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Hong Kong Is Smuggling Hub For Banned Animal Parts

IN a small pharmacy in the bustling shopping area of Tsim Sha Tsui in Hong Kong, the rhinoceros horn was placed prominently on sale for almost $25,000 per kilogram (2.2 lbs.).

Despite pressure from the United States to curb the trade in rhino horns and tiger bones, and official bans in China and Taiwan, Hong Kong has become the smuggling hub for such items used in Chinese medicines.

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Although the grisly trade has been banned under the Convention on International Trade in Endangered Species since 1973, the imports continue because of East Asia's economic boom and the Chinese belief, more than 4,000 years old, that a pinch of ground rhino horn has healing qualities.

``We are being asked to sacrifice a civilization that has lasted thousands of years,'' says a Chinese medicine dealer in Hong Kong.

In what many environmental groups hailed as a significant step for conservation, the US has warned China and Taiwan three times that they were violating the international ban on rhino horn and tiger products, which is aimed at ending the worldwide decline of both animals.

President Clinton has until March to decide whether to impose trade sanctions on both countries for violating international conservation programs.

Under pressure from the US, China forbade the endangered-species trade in October, ordered existing medicine stocks to be registered and sealed, and announced that it would step up efforts to enforce wildlife protection laws already on the books.

Wang Zhanyun, an official of the Administrative Office of Import and Export of Endangered Species here, said China had been tightening control of the trade in recent years, resulting in losses of $350 million annually to China's booming pharmaceutical industry, and encouraging synthetic substitutes, according to the New China News Agency.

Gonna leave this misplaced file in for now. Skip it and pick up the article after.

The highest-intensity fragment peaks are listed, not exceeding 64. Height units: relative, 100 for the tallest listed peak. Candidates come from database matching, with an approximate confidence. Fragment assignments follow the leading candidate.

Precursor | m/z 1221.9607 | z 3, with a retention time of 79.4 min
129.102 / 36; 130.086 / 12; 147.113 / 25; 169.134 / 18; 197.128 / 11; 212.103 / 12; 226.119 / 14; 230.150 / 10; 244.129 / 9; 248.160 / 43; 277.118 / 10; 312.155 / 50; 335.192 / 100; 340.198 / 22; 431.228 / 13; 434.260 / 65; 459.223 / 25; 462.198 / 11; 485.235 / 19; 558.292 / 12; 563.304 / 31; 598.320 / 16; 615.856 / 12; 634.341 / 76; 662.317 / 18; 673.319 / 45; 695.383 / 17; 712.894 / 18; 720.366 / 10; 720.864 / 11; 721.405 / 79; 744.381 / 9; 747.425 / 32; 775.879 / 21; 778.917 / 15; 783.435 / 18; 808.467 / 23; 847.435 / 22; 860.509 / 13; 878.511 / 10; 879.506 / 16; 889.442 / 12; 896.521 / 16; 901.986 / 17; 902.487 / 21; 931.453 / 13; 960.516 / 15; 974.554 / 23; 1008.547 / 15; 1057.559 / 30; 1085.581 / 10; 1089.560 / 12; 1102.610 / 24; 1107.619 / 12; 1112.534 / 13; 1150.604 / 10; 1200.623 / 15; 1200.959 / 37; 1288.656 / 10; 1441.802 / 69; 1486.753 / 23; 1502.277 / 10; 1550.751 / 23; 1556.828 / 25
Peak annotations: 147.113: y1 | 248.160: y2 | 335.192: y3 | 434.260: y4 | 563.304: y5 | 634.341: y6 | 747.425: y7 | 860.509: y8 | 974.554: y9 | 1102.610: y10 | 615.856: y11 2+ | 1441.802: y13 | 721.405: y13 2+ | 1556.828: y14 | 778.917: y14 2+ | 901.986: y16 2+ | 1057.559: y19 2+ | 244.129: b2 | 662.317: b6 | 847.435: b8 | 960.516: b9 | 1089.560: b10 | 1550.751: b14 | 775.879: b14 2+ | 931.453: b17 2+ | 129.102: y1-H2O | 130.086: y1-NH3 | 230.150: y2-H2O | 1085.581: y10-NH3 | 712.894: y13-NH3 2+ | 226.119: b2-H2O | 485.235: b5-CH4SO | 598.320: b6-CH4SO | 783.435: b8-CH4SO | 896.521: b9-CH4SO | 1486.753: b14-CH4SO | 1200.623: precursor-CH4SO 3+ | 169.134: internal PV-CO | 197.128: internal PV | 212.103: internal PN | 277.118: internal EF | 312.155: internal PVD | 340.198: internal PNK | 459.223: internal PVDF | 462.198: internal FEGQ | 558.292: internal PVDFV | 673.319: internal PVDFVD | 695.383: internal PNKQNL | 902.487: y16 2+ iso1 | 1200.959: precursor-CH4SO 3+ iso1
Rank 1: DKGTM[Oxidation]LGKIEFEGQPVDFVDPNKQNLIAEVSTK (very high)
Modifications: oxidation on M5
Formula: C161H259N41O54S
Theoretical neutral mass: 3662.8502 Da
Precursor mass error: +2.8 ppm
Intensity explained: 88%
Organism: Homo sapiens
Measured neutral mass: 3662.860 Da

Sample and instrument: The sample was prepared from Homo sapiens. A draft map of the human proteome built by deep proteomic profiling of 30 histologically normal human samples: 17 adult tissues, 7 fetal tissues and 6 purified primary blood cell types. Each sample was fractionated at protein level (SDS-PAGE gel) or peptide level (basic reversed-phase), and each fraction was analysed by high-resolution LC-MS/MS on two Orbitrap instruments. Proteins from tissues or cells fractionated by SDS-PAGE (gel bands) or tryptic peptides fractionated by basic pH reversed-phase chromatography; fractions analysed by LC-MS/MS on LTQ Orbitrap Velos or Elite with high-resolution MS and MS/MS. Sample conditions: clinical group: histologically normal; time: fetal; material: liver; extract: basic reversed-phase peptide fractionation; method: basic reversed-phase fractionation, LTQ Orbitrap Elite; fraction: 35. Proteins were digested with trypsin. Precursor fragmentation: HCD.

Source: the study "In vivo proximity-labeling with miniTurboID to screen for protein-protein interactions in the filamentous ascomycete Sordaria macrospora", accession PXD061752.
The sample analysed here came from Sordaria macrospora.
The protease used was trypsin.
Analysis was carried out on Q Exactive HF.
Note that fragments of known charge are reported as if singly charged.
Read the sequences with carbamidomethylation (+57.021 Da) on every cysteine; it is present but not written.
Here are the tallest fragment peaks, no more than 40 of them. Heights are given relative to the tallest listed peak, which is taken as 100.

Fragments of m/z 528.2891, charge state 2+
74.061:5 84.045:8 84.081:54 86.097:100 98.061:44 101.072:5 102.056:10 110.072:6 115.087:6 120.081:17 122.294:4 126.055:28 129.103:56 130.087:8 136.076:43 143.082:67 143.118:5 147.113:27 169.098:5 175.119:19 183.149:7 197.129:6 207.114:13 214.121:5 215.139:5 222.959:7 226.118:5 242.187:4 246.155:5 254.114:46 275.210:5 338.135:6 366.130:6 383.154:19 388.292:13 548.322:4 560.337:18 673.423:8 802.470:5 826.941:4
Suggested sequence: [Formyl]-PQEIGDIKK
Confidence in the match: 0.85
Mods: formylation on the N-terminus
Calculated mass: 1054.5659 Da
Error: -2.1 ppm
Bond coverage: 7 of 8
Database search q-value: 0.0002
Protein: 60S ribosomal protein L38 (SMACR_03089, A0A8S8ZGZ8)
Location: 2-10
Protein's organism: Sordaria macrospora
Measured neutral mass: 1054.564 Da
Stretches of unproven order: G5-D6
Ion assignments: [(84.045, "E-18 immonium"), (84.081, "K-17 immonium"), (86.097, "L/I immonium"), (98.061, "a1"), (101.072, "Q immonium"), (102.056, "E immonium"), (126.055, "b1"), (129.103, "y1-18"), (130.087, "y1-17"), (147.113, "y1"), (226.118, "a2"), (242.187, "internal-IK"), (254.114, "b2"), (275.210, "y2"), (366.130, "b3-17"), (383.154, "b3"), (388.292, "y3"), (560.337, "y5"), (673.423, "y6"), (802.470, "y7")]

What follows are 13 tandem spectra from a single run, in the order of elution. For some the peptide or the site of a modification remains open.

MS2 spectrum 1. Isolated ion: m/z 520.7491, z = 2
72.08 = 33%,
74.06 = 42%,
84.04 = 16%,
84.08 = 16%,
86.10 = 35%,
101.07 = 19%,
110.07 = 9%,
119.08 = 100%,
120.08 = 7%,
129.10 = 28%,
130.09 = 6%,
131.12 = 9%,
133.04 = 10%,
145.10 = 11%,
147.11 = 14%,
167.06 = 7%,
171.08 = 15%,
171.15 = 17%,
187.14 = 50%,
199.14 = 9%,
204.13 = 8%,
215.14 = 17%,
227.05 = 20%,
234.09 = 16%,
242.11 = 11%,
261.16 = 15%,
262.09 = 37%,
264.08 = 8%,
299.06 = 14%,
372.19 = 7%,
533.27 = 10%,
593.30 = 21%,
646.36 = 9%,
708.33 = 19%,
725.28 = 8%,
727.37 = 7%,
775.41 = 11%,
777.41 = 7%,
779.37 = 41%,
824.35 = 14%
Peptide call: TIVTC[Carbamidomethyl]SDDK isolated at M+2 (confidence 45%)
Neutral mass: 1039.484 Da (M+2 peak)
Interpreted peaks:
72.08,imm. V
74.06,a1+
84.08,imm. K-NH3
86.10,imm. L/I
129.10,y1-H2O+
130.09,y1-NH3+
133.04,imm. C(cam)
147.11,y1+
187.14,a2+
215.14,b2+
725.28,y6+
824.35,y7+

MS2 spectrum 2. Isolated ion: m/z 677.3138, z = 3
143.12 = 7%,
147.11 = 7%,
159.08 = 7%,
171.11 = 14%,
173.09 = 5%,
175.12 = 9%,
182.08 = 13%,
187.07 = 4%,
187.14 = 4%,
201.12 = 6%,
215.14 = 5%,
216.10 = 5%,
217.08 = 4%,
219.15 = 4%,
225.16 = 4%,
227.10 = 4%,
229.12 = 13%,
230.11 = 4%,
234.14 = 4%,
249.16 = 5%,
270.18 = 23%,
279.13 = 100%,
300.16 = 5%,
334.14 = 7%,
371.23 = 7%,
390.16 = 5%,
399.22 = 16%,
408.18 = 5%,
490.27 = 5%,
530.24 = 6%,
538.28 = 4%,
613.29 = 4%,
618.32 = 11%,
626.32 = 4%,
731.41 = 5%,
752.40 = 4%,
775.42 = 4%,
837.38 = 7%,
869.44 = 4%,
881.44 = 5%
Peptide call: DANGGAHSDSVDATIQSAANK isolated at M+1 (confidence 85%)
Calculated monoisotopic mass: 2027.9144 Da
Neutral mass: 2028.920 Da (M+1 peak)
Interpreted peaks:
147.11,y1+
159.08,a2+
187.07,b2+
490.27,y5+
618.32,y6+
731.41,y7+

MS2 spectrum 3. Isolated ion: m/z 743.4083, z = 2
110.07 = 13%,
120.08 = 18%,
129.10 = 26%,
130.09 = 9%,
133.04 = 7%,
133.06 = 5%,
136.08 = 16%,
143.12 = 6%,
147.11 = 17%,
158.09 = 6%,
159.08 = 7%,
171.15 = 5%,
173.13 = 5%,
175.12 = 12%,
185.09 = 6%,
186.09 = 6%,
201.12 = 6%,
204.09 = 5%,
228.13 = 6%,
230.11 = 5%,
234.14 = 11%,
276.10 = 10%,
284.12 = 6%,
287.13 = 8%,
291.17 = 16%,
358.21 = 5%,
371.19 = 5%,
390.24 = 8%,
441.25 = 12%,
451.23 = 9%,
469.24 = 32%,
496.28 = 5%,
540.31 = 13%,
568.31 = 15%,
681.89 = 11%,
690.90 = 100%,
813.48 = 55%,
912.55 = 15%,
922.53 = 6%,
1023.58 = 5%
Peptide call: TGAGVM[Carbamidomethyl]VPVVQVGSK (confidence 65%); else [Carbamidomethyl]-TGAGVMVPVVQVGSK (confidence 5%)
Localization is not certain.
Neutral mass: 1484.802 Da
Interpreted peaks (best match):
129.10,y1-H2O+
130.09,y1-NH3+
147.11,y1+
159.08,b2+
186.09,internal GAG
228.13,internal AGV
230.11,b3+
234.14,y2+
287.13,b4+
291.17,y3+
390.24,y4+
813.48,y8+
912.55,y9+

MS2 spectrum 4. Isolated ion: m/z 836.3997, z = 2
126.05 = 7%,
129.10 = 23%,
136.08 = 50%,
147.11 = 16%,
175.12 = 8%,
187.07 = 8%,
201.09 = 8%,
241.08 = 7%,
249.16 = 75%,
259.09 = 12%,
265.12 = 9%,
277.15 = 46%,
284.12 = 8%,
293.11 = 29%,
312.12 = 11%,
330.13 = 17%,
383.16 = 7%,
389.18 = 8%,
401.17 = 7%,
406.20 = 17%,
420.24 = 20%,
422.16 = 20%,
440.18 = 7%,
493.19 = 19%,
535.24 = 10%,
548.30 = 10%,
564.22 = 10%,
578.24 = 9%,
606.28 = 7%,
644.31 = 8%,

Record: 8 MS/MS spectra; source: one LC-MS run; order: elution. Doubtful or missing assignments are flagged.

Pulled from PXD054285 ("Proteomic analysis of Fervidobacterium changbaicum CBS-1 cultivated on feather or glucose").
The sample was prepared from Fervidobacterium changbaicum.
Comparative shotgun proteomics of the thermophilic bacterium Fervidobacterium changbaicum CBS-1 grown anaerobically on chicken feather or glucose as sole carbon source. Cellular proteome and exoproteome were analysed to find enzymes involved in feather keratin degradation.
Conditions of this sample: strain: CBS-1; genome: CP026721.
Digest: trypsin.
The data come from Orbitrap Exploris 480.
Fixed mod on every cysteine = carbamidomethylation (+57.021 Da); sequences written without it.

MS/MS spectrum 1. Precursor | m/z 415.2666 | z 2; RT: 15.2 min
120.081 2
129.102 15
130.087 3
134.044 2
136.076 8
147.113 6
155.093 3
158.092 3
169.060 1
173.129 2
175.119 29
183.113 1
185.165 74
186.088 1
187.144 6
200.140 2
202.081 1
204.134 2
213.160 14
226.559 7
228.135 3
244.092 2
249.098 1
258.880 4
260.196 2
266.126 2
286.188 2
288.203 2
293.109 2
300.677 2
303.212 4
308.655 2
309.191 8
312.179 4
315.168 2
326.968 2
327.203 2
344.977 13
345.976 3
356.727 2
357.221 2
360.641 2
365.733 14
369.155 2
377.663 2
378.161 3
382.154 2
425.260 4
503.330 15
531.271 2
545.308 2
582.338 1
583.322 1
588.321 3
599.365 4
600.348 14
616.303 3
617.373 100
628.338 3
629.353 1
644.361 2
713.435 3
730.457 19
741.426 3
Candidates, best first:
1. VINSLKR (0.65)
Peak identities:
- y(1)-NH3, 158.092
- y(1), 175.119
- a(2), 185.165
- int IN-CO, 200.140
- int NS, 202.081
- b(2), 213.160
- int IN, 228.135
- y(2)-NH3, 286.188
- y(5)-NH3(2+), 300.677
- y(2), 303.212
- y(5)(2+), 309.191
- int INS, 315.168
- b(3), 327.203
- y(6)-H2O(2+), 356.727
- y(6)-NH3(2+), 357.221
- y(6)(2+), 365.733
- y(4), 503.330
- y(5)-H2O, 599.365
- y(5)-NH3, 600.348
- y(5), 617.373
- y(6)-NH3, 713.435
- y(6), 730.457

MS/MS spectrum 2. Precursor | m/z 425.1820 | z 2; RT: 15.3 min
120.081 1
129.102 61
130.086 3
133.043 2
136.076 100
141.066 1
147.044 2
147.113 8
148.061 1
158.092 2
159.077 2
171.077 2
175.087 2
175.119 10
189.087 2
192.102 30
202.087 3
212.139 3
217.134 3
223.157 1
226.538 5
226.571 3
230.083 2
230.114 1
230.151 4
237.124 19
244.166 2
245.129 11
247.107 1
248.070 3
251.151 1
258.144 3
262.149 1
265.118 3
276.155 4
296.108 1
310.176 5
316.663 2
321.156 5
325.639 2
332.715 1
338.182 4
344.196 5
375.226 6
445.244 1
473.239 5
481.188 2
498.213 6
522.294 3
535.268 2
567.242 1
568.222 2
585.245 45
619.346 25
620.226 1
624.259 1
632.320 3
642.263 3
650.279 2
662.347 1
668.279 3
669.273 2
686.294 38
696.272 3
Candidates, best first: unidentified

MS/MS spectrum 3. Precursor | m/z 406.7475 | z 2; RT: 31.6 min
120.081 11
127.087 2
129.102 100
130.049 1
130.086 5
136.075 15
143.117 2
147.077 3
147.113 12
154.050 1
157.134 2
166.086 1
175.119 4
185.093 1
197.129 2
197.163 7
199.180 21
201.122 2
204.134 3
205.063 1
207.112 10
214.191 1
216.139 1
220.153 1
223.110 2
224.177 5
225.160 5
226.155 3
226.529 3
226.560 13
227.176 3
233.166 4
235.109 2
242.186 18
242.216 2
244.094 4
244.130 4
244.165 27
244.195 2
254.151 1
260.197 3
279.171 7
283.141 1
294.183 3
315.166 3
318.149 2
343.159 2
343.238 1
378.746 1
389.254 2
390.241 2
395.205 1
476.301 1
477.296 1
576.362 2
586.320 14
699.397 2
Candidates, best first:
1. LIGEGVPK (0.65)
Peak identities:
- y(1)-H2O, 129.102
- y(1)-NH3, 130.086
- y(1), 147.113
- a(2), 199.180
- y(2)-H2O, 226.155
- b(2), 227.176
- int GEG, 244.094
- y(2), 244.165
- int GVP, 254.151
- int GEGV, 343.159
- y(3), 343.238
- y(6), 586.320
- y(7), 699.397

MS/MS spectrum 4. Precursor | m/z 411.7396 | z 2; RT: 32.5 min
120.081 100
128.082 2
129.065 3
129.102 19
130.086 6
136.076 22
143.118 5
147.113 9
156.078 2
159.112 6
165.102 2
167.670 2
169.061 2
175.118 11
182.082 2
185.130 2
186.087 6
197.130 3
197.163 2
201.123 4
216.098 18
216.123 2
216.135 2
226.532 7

To counteract its negative image as a major market for the illegal wildlife trade, China has announced plans to expand its system of nature preserves from 450 to more than 500, representing 125 million acres, or 5 percent of its total land area. Shen Maocheng, vice minister of forestry, was quoted by the New China News Agency as saying that China will include special reserves for rare species such as the giant panda, crested ibis, Chinese alligator, and wild horses. In recent months, China has executed several poachers caught peddling panda hides.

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But Western observers and environmental activists predict it will be difficult to rein in the booming smuggling trade aimed at meeting continuing Chinese demand for the rare species. The effort is particularly difficult in the provinces where, Western environmental activists charge, local officials connive with peddlers in wildlife products.

Hong Kong environmental officials also have caught diplomatic passport-holders abusing their privilege to smuggle endangered species out of the colony. Last month, a Bhutanese princess was arrested in Taiwan for smuggling 22 rhino horns and nine bear gallbladders from Hong Kong. The items had a street value of up to $1 million.

In Hong Kong, which is the transit point for banned animal parts coming from Africa and India, the price of rhino horn averages more than $24,000 per kilogram, rhino hide $768 per kilogram, and bear gallbladders almost $10,000 per kilogram.

United Nations conservation officials estimate that China's stockpile of 8.5 million tons of rhino horn is the largest in the world. Much of it may have been bought from Middle East countries over the last two decades and can still be used for local consumption outside the international prohibition. Overseas Chinese visitors often stock up while on visits to China, sidestepping the international ban.

THAT, environmentalists say, is fueling demand for new supplies channeled mainly through Hong Kong or repackaged there for shipment elsewhere. Hong Kong dealers often act as agents for Taiwanese buyers and make trips to Guangzhou and other areas of southern China to buy available stocks.

``Local Chinese pharmacies offer me horns and products from rhinos without even asking for a prescription,'' says Heena Patel, spokeswoman of the Hong Kong Environmental Investigation Agency. ``These people who claim to be healers are responsible for the large and extremely lucrative trade.'' But with China's once-thriving tiger population reduced to a little more than 25 animals, Chinese apothecaries have turned to Indian poachers to satisfy demand.

Earlier this year, Indian conservationists noticed a decline in the number of tigers in special reserves, prompting the Chinese and Indian governments to agree to cooperate on antipoaching measures.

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